So what makes Journal of Mundane Behavior such an interesting phenomenon at this time? I think the key lies in two points discussed at the opening of these comments: The Life Stories of Undistinguished Americans As Told By Themselves, and Jerry Springer-style media programming. What makes JMB so unique, I think, is that most everything we see in the world is extreme: women breaking up with their boyfriends to sleep with their sisters on Jerry Springer; transvestites and transsexuals on Ricki; the visual depiction of bloody homicides on a variety of television shows and movies and the reportage of similar homicides and genocides on local news programs and CNN… all these things, I believe, make people want to escape this mundane extremeness and to get back to understanding the everyday aspects of our lives. (Part of it, too, is that the name Journal of Mundane Behavior can’t help but make one laugh when they say it. And we have received a number of e-mails wondering if our journal is a hoax. It’s not. Really.) In other words, what makes us unique is that we’re mundane – a contradiction in terms, I know, but in fin de siècle America, a contradiction in terms isn’t a bad thing to be. I think.
Let me put this in another way. A couple of months ago, a friend of mine, upon hearing that this journal had been established, said the following: “If everything in the world is dysfunctional, isn’t dysfunctionality mundane?” Sure. And to take this a step further, if everything is dysfunctional and dysfunctionality has become mundane, then studying mundanity becomes a unique endeavor.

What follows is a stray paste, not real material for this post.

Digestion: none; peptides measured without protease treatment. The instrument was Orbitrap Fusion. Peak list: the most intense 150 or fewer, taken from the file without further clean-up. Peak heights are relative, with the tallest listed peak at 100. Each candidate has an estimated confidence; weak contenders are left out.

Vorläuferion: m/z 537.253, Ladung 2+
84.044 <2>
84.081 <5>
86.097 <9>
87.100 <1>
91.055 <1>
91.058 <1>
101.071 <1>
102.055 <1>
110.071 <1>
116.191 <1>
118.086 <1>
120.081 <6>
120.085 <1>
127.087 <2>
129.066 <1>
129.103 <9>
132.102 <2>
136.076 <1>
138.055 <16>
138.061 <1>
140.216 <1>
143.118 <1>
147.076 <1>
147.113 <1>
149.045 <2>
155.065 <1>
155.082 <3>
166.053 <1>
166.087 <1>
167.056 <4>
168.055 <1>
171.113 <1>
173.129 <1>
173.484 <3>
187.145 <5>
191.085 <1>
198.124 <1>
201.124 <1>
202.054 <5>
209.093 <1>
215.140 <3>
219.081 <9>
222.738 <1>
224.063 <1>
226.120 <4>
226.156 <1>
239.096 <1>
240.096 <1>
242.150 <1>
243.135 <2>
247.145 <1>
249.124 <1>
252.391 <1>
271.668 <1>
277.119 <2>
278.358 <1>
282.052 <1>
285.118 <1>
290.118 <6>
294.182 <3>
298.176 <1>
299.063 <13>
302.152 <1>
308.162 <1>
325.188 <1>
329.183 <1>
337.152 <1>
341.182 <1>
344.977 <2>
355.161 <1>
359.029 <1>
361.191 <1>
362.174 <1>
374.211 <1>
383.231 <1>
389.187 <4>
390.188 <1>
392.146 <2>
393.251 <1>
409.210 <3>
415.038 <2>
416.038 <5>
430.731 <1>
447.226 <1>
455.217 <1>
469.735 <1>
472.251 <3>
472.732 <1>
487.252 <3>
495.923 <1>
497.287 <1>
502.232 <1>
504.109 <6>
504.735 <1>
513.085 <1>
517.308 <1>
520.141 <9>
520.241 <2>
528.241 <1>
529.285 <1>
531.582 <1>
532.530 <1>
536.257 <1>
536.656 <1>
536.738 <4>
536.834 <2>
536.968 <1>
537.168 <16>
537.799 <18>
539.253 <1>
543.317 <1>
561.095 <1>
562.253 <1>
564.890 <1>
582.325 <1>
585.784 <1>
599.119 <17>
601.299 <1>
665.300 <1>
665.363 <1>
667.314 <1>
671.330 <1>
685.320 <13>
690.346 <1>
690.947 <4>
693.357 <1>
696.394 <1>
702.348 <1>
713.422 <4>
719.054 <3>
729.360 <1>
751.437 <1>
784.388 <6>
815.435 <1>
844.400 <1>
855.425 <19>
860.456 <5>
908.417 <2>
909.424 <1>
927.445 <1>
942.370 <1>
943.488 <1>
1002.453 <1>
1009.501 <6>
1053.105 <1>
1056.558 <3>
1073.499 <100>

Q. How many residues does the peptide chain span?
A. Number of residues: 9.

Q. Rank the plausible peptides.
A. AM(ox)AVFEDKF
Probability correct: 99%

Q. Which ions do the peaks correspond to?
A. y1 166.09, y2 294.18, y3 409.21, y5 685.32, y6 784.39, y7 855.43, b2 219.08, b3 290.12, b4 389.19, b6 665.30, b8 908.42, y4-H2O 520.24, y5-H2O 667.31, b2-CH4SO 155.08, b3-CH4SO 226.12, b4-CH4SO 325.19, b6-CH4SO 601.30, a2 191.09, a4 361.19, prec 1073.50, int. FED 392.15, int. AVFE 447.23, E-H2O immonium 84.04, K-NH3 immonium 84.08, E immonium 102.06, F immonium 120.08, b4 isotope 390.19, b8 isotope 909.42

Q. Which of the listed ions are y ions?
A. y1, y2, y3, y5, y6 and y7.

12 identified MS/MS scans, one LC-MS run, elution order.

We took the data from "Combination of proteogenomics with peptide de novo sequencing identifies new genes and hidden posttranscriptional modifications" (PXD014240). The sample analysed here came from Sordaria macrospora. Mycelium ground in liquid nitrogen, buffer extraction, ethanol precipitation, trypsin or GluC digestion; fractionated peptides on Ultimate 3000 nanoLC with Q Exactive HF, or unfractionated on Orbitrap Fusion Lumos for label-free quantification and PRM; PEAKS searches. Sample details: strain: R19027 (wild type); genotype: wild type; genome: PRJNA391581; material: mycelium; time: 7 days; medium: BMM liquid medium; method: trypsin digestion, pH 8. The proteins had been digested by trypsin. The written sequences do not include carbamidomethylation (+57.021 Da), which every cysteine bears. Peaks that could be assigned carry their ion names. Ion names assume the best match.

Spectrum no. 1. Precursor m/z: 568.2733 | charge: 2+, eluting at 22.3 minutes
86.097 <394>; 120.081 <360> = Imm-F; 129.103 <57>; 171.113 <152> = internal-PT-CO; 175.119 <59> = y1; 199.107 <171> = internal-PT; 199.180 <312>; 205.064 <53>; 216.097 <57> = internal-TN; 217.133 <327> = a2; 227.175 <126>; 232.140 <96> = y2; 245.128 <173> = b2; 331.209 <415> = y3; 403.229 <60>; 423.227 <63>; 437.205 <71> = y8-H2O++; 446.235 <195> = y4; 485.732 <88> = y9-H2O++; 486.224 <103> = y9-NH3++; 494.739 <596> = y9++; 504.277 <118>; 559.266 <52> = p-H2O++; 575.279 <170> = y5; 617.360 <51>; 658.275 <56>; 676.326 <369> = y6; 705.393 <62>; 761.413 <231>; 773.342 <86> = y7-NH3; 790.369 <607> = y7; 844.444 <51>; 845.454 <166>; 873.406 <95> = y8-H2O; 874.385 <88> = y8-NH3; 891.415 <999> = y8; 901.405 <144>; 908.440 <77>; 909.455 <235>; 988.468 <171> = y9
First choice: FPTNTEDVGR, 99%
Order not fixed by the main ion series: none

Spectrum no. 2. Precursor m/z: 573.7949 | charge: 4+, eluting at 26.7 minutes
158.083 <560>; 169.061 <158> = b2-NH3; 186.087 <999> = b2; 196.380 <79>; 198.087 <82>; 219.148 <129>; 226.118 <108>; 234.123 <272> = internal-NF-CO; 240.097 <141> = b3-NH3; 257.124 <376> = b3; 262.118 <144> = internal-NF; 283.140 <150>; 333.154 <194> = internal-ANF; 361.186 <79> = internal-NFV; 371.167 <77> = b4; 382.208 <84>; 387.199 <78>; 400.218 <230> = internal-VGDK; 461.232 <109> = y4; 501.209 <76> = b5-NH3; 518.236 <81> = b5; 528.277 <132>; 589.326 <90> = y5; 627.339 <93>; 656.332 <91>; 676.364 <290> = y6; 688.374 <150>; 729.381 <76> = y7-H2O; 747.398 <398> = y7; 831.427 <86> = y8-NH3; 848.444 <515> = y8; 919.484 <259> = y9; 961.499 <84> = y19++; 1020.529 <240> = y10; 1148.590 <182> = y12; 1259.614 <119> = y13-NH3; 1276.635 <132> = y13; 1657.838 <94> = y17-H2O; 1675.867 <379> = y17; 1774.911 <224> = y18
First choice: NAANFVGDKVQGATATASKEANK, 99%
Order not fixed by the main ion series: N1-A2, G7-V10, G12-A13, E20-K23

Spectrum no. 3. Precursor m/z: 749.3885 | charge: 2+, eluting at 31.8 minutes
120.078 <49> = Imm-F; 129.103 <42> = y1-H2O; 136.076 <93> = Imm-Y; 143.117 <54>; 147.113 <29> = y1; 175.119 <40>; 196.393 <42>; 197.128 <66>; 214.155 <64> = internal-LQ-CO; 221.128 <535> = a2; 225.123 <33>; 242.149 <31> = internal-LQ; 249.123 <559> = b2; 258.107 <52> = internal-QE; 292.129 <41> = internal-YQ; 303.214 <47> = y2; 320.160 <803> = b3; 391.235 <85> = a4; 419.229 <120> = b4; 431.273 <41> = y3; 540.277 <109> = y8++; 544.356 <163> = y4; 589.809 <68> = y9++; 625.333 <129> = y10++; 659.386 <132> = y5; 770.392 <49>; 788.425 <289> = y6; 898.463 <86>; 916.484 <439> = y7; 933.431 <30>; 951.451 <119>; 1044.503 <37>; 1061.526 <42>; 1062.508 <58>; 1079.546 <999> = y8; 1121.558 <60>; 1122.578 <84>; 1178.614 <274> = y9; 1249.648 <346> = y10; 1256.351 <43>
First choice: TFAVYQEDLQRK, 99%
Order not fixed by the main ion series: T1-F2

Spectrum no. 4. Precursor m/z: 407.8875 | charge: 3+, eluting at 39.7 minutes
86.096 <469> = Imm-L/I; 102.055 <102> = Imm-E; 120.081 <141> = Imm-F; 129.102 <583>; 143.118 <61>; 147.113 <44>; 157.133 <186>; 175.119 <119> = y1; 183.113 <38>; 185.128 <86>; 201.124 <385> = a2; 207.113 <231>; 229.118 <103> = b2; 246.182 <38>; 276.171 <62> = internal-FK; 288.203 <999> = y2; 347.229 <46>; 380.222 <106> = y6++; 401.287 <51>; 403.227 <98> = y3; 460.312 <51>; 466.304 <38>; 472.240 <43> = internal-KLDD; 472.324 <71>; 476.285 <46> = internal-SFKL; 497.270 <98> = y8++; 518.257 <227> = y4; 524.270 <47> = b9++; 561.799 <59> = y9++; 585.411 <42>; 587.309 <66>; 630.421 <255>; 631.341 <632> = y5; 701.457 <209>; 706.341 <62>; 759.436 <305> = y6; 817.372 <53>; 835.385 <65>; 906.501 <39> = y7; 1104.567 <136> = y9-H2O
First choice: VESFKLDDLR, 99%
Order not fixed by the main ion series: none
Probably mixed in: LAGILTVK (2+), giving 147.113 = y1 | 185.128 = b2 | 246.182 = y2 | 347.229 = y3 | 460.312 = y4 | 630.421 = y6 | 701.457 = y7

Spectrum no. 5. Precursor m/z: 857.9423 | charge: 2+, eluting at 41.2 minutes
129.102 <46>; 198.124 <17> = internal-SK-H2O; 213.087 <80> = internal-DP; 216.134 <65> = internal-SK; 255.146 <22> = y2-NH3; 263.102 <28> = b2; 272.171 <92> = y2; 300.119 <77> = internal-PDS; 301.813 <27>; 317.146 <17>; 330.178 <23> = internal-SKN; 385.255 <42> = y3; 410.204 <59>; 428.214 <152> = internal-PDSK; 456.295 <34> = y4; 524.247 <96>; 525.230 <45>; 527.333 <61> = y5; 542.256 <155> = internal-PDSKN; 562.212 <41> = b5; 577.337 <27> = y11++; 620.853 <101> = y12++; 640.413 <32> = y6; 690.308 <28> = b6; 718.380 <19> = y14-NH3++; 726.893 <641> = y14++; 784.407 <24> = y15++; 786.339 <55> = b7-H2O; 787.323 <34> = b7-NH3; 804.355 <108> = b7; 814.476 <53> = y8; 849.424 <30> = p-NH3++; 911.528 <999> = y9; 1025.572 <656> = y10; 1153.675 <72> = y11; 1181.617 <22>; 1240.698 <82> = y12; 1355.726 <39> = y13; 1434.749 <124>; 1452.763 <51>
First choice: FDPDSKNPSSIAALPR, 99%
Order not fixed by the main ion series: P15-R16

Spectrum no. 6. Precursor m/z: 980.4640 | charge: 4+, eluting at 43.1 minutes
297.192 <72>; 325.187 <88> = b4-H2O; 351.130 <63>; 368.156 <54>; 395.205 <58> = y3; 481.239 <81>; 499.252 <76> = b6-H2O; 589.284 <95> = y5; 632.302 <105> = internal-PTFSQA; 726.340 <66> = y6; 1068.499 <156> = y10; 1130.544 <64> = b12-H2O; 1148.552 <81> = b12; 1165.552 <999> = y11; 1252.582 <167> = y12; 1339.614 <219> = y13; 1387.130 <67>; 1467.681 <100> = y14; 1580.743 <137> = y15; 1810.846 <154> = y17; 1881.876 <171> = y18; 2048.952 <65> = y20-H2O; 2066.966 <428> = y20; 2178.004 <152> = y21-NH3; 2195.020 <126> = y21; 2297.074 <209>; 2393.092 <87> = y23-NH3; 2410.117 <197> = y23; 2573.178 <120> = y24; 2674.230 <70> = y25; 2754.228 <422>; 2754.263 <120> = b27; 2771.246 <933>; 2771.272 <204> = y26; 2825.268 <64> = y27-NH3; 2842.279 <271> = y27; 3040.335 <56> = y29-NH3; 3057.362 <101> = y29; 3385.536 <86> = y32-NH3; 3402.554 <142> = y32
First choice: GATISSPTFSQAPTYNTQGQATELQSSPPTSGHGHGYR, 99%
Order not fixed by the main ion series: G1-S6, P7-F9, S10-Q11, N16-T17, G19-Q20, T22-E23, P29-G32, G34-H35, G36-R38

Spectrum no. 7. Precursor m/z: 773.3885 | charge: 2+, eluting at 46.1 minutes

Granted, it’s been done before and in different ways. The Life Stories of Undistinguished Americans As Told By Themselves did it almost one hundred years ago (in a very different fin de siècle context); sociologists who used ethnomethodology to study the ways in which we organize our lives, such as Goffman and Garfinkel, did it; and any good collection of 17th and 18th century letters shows that almost everyone paid careful attention to depicting the mundane aspects of their everyday lives. But we’ve lost that perspective, and we find the everyday trivialities of our lives to be boring and not worth mentioning. But these trivialities are worth talking about: that’s where the good stuff happens, and our task here is to capture these minutiae and make them the “big deal” they deserve to be.